Hospital seeks recommendation from medical inspectors

The GW Hospital is trying to retain a recommendation from a medical group that inspects hospital trauma centers after being denied last month.

The American College of Surgeons makes recommendations to the city about whether local hospitals should maintain their status as Level One trauma centers. The organization refrained from recommending five of six area hospitals, including the GW Hospital.

The Washington Post reported Nov. 20 that GW Hospital lost its Level One trauma accreditation. Level One trauma centers are specialized trauma units that are staffed round-the-clock with surgeons and support staff, according to the Post. Hospital staff members are trained to treat patients who are injured by gunfire, car crashes, falls or fires. A Level Two or Level Three facility also provides trauma treatment, but there is no requirement to maintain round-the-clock trauma teams.

But Robert Shesser, professor and chairman of the Department of Emergency Medicine, said the hospital has maintained accreditation.

Shesser said the city is the only entity qualified to take accreditation away and that the ACS merely makes recommendations. He said ACS requested further information from GW Hospital officials and still might recommend the hospital maintain Level One status.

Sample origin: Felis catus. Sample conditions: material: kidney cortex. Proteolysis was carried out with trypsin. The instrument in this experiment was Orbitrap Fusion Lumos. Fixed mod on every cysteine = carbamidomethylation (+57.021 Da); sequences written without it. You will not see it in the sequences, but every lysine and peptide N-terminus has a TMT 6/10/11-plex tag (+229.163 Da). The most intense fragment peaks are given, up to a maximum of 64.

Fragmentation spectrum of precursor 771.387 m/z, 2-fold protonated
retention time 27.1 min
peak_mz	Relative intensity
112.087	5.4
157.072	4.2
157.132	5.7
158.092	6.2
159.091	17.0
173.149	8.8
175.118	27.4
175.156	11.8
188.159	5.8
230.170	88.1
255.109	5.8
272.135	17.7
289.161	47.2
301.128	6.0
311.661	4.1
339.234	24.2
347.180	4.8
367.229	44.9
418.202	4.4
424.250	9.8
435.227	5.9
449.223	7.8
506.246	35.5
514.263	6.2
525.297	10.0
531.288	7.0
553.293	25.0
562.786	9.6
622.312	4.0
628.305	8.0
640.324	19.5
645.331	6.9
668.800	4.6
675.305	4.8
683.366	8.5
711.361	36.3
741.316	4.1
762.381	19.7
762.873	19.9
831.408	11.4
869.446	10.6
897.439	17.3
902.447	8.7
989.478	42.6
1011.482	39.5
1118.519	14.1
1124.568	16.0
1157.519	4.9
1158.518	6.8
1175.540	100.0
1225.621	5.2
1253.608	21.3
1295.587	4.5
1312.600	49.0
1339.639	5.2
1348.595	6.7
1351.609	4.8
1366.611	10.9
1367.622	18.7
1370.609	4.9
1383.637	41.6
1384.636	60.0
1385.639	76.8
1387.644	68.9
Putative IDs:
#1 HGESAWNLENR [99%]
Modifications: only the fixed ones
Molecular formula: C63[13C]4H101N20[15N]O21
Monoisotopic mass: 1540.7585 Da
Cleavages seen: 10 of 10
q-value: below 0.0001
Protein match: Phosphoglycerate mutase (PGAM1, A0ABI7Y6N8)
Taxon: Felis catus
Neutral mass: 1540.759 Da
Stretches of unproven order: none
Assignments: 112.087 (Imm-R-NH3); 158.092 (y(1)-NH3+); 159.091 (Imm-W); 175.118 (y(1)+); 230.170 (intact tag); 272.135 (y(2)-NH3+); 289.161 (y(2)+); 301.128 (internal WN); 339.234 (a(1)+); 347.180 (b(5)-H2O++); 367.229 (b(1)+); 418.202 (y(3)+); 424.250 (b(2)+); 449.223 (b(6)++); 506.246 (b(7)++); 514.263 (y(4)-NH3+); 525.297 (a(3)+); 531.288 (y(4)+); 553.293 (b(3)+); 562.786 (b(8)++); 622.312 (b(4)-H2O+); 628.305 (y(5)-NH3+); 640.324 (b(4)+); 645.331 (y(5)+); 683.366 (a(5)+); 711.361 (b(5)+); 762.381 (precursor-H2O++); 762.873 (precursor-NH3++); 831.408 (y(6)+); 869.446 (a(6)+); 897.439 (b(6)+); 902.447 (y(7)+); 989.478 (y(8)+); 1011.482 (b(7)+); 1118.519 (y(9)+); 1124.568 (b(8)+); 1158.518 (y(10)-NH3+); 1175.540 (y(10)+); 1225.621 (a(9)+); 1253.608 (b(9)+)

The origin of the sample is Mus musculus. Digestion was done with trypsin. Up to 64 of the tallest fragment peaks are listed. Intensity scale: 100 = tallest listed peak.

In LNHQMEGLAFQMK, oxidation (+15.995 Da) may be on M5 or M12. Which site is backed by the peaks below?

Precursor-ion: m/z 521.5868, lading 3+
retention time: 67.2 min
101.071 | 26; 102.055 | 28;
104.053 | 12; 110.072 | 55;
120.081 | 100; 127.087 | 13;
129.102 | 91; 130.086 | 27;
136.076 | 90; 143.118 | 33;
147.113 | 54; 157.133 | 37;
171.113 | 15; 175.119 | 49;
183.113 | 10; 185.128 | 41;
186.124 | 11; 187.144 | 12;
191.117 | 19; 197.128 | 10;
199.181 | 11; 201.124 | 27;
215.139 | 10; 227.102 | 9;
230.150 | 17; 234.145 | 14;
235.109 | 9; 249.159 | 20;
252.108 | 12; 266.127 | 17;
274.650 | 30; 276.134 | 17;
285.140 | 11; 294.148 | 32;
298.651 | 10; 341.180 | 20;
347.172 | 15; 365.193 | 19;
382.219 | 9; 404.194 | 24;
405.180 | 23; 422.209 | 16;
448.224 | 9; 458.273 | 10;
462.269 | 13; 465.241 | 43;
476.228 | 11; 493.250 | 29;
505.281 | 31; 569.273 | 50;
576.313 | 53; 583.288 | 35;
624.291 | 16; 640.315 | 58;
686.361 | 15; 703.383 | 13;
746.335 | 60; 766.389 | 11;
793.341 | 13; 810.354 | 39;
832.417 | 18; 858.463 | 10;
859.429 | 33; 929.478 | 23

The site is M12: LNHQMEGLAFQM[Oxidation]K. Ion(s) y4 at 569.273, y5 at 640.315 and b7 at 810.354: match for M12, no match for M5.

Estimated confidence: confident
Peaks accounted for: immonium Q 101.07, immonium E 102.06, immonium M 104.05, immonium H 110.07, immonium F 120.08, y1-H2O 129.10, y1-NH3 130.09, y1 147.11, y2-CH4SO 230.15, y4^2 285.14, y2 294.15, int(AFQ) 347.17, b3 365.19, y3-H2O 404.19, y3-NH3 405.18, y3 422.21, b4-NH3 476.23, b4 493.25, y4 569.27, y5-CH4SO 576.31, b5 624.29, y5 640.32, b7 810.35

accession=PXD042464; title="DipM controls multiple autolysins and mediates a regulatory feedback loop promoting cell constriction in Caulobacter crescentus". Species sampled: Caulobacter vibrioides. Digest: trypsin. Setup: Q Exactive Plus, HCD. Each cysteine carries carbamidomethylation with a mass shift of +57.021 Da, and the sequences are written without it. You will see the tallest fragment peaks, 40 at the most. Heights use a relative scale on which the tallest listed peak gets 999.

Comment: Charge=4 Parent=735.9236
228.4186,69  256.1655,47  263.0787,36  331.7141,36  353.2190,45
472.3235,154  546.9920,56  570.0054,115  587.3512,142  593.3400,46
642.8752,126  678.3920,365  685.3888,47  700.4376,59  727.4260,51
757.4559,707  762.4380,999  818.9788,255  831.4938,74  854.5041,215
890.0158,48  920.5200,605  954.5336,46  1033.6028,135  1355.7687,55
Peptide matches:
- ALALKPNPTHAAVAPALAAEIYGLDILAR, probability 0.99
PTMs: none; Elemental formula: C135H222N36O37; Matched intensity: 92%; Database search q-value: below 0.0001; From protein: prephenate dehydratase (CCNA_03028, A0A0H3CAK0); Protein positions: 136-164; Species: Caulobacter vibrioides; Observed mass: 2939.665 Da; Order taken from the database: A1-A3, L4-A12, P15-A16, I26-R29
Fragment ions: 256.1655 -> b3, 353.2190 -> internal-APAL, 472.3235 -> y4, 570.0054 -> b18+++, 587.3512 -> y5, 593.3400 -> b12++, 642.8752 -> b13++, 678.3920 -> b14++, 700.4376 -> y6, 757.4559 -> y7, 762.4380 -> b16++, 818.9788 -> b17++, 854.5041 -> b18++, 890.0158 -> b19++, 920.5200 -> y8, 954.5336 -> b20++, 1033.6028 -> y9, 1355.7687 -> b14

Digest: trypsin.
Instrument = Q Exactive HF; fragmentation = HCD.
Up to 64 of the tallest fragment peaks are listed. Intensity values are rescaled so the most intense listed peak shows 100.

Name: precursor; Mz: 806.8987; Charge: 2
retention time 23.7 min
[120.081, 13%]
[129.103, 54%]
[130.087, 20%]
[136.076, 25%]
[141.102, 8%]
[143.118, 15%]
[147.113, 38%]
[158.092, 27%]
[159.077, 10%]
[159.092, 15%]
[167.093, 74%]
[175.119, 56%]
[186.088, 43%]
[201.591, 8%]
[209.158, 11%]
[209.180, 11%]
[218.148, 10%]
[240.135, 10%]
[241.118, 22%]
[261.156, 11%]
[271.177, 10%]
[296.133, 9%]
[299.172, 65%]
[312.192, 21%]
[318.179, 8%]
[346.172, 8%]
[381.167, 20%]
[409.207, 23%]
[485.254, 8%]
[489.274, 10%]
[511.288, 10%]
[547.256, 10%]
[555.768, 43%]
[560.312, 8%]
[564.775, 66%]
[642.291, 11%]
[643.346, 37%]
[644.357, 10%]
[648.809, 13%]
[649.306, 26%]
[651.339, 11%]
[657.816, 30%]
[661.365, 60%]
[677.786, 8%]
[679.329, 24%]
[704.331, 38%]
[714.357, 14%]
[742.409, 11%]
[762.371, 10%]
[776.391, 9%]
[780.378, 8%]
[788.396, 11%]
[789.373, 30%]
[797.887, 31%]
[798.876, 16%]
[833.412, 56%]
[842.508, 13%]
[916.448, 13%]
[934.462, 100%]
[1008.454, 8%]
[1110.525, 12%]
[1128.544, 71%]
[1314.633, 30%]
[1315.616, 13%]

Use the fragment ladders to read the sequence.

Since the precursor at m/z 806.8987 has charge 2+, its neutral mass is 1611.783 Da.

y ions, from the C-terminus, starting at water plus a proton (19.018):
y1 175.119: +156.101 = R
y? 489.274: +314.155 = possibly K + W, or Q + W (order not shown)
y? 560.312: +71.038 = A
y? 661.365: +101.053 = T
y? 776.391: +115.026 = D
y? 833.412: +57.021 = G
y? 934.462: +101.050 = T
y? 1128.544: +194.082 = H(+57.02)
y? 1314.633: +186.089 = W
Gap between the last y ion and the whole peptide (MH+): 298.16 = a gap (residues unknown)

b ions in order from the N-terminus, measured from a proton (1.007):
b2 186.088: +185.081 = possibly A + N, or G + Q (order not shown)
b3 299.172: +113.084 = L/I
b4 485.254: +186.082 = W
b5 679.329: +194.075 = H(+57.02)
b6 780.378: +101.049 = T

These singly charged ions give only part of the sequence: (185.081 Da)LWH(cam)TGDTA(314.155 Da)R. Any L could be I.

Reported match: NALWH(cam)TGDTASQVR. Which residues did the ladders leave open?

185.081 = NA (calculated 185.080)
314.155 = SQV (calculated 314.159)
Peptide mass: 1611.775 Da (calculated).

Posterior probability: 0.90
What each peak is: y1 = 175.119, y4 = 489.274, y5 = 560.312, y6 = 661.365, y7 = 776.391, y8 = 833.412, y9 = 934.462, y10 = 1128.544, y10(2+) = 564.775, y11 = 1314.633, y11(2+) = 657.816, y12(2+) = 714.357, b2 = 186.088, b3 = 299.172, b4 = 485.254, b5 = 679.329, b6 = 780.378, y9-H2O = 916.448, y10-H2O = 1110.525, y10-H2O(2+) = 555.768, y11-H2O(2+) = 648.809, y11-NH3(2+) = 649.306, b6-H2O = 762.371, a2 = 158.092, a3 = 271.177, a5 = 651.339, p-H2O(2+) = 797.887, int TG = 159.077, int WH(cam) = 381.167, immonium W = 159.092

GW Hospital Media Relations Coordinator Amy Pianalto said the process of seeking a recommendation is ongoing. She said the initial denial from ACS is not a threat.

We’re confident we’ll maintain the Level One certification, Pianalto said.

MedStar at Washington Hospital Center was the only District hospital deemed verifiable by ACS, according to The Post article. D.C. General Hospital, Children’s Hospital, Georgetown University Hospital and Howard University Hospital are now all scrambling to fix their programs and prepare for reconsideration in the coming months, according to the article.

GW Hospital officials are planning to do the same.

The hospital mostly needs to show ACS more documentation, Shesser said. For example, he said the hospital needed to provide the minutes from a meeting of a trauma research committee. Hospital officials are in the process of gathering the information ACS requested.

Director of the Trauma Department of ACS Gerald O. Strauch said he could not comment on individual hospital cases because of confidentiality agreements with hospitals.

GW officials said the ACS requests were minor.

It doesn’t necessarily have to do with outcomes or standards of care, Shesser said. It’s a matter of having all your `t’s crossed and your `i’s dotted.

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